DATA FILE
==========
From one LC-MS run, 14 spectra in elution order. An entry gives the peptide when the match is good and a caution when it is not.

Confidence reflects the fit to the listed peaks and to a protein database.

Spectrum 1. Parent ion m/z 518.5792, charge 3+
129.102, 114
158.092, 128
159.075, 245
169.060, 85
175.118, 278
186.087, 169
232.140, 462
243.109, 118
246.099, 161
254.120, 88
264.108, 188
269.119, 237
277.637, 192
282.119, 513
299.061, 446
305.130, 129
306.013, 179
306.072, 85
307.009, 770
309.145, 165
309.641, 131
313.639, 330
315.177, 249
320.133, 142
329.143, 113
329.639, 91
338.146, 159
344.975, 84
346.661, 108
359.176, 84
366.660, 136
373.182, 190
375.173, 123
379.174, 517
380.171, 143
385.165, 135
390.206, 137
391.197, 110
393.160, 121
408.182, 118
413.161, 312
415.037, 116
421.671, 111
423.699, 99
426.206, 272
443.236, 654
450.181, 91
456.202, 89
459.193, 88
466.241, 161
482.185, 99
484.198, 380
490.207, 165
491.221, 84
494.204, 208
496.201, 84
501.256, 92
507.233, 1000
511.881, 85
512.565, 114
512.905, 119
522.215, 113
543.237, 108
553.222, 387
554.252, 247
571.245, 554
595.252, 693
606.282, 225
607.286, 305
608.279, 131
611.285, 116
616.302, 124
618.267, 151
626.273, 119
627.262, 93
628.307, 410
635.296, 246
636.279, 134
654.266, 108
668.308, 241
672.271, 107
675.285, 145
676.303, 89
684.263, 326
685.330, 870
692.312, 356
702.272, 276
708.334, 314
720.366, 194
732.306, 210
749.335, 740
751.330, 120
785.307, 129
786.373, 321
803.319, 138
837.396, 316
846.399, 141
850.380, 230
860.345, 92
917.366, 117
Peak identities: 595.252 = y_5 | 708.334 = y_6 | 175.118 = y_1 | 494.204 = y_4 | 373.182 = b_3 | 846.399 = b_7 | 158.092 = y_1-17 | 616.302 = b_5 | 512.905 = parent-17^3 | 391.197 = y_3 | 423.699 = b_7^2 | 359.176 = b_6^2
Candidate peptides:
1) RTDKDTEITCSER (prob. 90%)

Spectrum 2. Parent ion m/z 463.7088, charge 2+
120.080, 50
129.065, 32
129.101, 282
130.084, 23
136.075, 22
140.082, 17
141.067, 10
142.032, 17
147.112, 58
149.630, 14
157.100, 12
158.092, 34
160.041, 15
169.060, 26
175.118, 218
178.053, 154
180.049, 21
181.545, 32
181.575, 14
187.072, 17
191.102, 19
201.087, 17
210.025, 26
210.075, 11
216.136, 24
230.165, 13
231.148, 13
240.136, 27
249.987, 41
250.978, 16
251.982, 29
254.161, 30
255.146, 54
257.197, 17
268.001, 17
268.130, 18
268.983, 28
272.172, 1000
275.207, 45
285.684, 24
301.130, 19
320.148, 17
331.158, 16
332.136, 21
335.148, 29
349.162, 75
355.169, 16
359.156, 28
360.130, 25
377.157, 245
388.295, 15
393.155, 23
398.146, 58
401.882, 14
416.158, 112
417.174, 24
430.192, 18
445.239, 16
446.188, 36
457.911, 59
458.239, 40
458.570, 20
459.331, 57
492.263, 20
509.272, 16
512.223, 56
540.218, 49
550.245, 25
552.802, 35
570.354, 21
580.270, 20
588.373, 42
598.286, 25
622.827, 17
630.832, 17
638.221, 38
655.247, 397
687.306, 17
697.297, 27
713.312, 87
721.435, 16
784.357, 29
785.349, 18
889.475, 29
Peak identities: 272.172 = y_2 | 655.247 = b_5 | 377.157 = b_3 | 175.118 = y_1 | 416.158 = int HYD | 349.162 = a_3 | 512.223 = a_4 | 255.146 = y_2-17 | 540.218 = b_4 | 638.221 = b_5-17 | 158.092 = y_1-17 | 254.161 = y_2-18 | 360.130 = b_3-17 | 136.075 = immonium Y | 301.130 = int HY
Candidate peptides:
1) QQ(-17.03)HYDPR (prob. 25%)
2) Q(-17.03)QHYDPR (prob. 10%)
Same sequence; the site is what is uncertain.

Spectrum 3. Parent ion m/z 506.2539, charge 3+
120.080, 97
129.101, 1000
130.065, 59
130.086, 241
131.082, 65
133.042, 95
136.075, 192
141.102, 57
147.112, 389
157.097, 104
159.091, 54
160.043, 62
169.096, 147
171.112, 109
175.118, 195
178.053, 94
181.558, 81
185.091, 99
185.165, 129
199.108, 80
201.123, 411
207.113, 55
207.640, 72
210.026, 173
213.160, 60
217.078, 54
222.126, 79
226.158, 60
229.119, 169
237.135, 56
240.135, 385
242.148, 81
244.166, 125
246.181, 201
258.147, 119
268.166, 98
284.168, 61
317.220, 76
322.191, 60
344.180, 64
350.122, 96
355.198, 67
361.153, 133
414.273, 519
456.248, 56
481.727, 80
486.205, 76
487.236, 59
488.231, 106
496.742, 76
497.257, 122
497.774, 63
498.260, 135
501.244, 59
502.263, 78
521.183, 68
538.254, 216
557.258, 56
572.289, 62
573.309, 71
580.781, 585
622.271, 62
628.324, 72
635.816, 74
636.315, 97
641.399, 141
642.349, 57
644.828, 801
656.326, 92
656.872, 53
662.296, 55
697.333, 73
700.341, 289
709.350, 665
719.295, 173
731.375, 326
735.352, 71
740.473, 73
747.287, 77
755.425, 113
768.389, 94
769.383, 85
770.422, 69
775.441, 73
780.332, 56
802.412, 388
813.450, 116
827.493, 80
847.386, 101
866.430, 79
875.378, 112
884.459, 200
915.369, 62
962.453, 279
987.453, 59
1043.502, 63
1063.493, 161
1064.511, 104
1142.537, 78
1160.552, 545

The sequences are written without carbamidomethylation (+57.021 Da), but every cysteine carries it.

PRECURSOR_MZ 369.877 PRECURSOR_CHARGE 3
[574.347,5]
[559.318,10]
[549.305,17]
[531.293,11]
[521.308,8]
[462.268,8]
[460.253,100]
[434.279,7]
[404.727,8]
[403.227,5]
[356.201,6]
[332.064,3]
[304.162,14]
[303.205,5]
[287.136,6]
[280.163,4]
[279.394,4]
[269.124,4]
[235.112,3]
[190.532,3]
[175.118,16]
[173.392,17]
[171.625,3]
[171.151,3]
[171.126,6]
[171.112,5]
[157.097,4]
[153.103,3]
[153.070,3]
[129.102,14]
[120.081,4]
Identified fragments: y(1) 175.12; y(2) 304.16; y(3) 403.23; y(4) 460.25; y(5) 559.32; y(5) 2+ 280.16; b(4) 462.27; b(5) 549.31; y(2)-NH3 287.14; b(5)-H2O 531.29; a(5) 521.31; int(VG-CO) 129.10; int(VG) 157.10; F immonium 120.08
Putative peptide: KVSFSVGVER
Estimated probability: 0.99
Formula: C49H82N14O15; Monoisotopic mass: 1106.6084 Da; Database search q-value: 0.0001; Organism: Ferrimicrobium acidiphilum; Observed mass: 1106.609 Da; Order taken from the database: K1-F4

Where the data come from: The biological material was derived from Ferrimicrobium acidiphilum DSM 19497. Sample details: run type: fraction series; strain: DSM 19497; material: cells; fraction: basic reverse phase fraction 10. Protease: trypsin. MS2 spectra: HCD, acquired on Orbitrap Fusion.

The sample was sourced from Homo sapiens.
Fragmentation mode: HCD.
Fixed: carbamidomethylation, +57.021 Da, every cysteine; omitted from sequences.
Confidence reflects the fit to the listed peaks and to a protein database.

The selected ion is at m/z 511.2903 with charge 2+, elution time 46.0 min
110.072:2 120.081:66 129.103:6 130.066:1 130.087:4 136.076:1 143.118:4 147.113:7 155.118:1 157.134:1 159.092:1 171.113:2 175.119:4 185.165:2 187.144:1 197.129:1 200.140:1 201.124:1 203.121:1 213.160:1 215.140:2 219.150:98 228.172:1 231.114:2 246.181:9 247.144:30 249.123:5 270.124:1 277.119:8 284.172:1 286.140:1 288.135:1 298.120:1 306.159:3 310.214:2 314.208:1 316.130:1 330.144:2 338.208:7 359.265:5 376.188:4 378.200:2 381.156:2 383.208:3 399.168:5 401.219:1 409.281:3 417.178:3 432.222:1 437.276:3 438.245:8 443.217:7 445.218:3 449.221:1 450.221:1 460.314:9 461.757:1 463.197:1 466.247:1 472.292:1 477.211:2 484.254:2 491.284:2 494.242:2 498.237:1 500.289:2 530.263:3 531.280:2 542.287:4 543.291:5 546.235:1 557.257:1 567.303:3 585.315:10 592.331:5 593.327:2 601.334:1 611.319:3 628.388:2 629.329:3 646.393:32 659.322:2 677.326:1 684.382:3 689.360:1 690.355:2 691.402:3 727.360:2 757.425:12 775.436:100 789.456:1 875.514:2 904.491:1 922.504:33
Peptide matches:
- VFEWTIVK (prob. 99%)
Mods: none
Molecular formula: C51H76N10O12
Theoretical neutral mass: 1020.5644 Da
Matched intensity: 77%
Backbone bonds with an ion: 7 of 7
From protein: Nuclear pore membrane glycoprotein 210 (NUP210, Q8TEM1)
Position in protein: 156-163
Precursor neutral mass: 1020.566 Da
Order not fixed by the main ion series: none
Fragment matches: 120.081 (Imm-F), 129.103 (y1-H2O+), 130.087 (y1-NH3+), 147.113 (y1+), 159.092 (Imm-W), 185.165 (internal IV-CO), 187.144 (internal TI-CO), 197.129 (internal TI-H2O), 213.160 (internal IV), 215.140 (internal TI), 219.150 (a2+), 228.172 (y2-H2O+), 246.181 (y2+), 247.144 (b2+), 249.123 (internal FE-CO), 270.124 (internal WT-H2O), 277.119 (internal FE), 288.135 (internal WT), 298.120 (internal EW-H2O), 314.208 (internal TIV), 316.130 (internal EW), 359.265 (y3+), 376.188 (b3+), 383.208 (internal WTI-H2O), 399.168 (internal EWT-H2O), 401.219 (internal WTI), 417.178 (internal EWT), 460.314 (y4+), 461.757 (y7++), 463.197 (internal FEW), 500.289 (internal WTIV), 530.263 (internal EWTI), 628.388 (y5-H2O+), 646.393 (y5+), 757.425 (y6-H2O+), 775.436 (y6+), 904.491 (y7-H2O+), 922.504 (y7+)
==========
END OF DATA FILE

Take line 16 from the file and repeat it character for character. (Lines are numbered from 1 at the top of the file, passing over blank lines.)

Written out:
277.637, 192